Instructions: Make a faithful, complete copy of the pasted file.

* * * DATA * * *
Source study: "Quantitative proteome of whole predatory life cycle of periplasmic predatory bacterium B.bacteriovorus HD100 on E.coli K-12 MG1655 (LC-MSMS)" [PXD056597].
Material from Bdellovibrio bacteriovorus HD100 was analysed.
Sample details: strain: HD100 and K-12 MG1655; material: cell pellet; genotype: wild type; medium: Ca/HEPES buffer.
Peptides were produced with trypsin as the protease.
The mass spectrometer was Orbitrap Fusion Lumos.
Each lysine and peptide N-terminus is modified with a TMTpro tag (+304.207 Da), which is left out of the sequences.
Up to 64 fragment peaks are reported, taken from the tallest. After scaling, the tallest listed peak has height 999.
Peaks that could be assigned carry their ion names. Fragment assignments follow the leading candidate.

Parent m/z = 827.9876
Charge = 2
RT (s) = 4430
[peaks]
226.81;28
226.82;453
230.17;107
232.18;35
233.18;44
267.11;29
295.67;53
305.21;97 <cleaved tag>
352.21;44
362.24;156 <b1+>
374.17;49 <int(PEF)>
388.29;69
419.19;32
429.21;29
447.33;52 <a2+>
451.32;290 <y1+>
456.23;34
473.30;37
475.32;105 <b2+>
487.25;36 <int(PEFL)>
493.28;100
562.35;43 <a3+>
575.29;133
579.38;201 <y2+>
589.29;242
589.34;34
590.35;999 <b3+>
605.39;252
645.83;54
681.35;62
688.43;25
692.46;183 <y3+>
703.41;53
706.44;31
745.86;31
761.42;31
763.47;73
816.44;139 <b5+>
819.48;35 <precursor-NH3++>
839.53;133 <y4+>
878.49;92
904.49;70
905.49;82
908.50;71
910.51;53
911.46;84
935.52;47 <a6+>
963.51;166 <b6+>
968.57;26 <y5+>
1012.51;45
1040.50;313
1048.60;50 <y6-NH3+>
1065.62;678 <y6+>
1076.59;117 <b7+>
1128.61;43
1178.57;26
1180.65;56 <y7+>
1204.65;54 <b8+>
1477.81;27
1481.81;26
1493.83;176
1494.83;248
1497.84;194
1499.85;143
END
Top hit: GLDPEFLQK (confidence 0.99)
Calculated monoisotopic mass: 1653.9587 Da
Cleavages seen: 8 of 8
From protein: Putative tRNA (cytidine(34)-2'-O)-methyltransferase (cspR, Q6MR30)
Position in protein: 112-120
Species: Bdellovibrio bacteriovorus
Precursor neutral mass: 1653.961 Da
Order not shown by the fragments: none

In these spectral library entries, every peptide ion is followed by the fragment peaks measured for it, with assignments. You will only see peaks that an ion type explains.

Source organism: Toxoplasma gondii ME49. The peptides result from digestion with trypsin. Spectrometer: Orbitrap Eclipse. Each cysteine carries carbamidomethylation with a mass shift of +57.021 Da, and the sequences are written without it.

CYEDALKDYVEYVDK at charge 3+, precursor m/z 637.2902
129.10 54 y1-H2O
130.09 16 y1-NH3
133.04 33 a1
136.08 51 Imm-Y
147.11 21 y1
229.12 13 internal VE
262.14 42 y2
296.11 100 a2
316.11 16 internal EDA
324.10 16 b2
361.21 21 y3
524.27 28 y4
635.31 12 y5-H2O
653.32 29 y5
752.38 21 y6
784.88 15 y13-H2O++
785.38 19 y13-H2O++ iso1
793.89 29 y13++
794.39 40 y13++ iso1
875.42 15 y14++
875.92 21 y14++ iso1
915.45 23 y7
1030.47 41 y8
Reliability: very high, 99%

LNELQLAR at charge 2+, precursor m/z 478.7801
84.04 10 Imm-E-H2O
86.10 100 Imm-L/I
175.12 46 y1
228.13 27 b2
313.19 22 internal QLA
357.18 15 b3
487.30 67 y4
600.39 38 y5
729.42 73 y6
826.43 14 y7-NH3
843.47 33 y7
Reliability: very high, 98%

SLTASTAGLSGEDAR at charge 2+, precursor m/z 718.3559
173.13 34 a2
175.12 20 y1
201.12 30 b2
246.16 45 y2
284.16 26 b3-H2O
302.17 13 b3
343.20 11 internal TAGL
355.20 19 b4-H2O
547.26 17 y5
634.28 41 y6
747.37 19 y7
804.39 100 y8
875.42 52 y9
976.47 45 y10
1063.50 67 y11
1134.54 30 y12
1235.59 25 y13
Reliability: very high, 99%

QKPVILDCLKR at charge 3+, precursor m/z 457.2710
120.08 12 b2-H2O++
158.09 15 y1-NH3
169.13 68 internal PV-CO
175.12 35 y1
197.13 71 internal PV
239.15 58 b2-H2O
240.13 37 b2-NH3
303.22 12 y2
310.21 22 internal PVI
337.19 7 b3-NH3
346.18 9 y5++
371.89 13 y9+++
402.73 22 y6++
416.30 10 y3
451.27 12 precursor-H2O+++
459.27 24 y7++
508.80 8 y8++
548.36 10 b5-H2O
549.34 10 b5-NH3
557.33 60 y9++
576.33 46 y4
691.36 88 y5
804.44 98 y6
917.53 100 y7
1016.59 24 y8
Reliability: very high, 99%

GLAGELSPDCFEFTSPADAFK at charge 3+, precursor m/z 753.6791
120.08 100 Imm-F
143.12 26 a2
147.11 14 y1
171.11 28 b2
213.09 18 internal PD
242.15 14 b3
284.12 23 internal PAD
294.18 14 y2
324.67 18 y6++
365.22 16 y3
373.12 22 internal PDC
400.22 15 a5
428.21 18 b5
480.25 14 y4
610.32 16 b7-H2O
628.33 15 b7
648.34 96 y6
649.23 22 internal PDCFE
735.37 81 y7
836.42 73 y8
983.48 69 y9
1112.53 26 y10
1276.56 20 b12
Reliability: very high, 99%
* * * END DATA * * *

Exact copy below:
Source study: "Quantitative proteome of whole predatory life cycle of periplasmic predatory bacterium B.bacteriovorus HD100 on E.coli K-12 MG1655 (LC-MSMS)" [PXD056597].
Material from Bdellovibrio bacteriovorus HD100 was analysed.
Sample details: strain: HD100 and K-12 MG1655; material: cell pellet; genotype: wild type; medium: Ca/HEPES buffer.
Peptides were produced with trypsin as the protease.
The mass spectrometer was Orbitrap Fusion Lumos.
Each lysine and peptide N-terminus is modified with a TMTpro tag (+304.207 Da), which is left out of the sequences.
Up to 64 fragment peaks are reported, taken from the tallest. After scaling, the tallest listed peak has height 999.
Peaks that could be assigned carry their ion names. Fragment assignments follow the leading candidate.

Parent m/z = 827.9876
Charge = 2
RT (s) = 4430
[peaks]
226.81;28
226.82;453
230.17;107
232.18;35
233.18;44
267.11;29
295.67;53
305.21;97 <cleaved tag>
352.21;44
362.24;156 <b1+>
374.17;49 <int(PEF)>
388.29;69
419.19;32
429.21;29
447.33;52 <a2+>
451.32;290 <y1+>
456.23;34
473.30;37
475.32;105 <b2+>
487.25;36 <int(PEFL)>
493.28;100
562.35;43 <a3+>
575.29;133
579.38;201 <y2+>
589.29;242
589.34;34
590.35;999 <b3+>
605.39;252
645.83;54
681.35;62
688.43;25
692.46;183 <y3+>
703.41;53
706.44;31
745.86;31
761.42;31
763.47;73
816.44;139 <b5+>
819.48;35 <precursor-NH3++>
839.53;133 <y4+>
878.49;92
904.49;70
905.49;82
908.50;71
910.51;53
911.46;84
935.52;47 <a6+>
963.51;166 <b6+>
968.57;26 <y5+>
1012.51;45
1040.50;313
1048.60;50 <y6-NH3+>
1065.62;678 <y6+>
1076.59;117 <b7+>
1128.61;43
1178.57;26
1180.65;56 <y7+>
1204.65;54 <b8+>
1477.81;27
1481.81;26
1493.83;176
1494.83;248
1497.84;194
1499.85;143
END
Top hit: GLDPEFLQK (confidence 0.99)
Calculated monoisotopic mass: 1653.9587 Da
Cleavages seen: 8 of 8
From protein: Putative tRNA (cytidine(34)-2'-O)-methyltransferase (cspR, Q6MR30)
Position in protein: 112-120
Species: Bdellovibrio bacteriovorus
Precursor neutral mass: 1653.961 Da
Order not shown by the fragments: none

In these spectral library entries, every peptide ion is followed by the fragment peaks measured for it, with assignments. You will only see peaks that an ion type explains.

Source organism: Toxoplasma gondii ME49. The peptides result from digestion with trypsin. Spectrometer: Orbitrap Eclipse. Each cysteine carries carbamidomethylation with a mass shift of +57.021 Da, and the sequences are written without it.

CYEDALKDYVEYVDK at charge 3+, precursor m/z 637.2902
129.10 54 y1-H2O
130.09 16 y1-NH3
133.04 33 a1
136.08 51 Imm-Y
147.11 21 y1
229.12 13 internal VE
262.14 42 y2
296.11 100 a2
316.11 16 internal EDA
324.10 16 b2
361.21 21 y3
524.27 28 y4
635.31 12 y5-H2O
653.32 29 y5
752.38 21 y6
784.88 15 y13-H2O++
785.38 19 y13-H2O++ iso1
793.89 29 y13++
794.39 40 y13++ iso1
875.42 15 y14++
875.92 21 y14++ iso1
915.45 23 y7
1030.47 41 y8
Reliability: very high, 99%

LNELQLAR at charge 2+, precursor m/z 478.7801
84.04 10 Imm-E-H2O
86.10 100 Imm-L/I
175.12 46 y1
228.13 27 b2
313.19 22 internal QLA
357.18 15 b3
487.30 67 y4
600.39 38 y5
729.42 73 y6
826.43 14 y7-NH3
843.47 33 y7
Reliability: very high, 98%

SLTASTAGLSGEDAR at charge 2+, precursor m/z 718.3559
173.13 34 a2
175.12 20 y1
201.12 30 b2
246.16 45 y2
284.16 26 b3-H2O
302.17 13 b3
343.20 11 internal TAGL
355.20 19 b4-H2O
547.26 17 y5
634.28 41 y6
747.37 19 y7
804.39 100 y8
875.42 52 y9
976.47 45 y10
1063.50 67 y11
1134.54 30 y12
1235.59 25 y13
Reliability: very high, 99%

QKPVILDCLKR at charge 3+, precursor m/z 457.2710
120.08 12 b2-H2O++
158.09 15 y1-NH3
169.13 68 internal PV-CO
175.12 35 y1
197.13 71 internal PV
239.15 58 b2-H2O
240.13 37 b2-NH3
303.22 12 y2
310.21 22 internal PVI
337.19 7 b3-NH3
346.18 9 y5++
371.89 13 y9+++
402.73 22 y6++
416.30 10 y3
451.27 12 precursor-H2O+++
459.27 24 y7++
508.80 8 y8++
548.36 10 b5-H2O
549.34 10 b5-NH3
557.33 60 y9++
576.33 46 y4
691.36 88 y5
804.44 98 y6
917.53 100 y7
1016.59 24 y8
Reliability: very high, 99%

GLAGELSPDCFEFTSPADAFK at charge 3+, precursor m/z 753.6791
120.08 100 Imm-F
143.12 26 a2
147.11 14 y1
171.11 28 b2
213.09 18 internal PD
242.15 14 b3
284.12 23 internal PAD
294.18 14 y2
324.67 18 y6++
365.22 16 y3
373.12 22 internal PDC
400.22 15 a5
428.21 18 b5
480.25 14 y4
610.32 16 b7-H2O
628.33 15 b7
648.34 96 y6
649.23 22 internal PDCFE
735.37 81 y7
836.42 73 y8
983.48 69 y9
1112.53 26 y10
1276.56 20 b12
Reliability: very high, 99%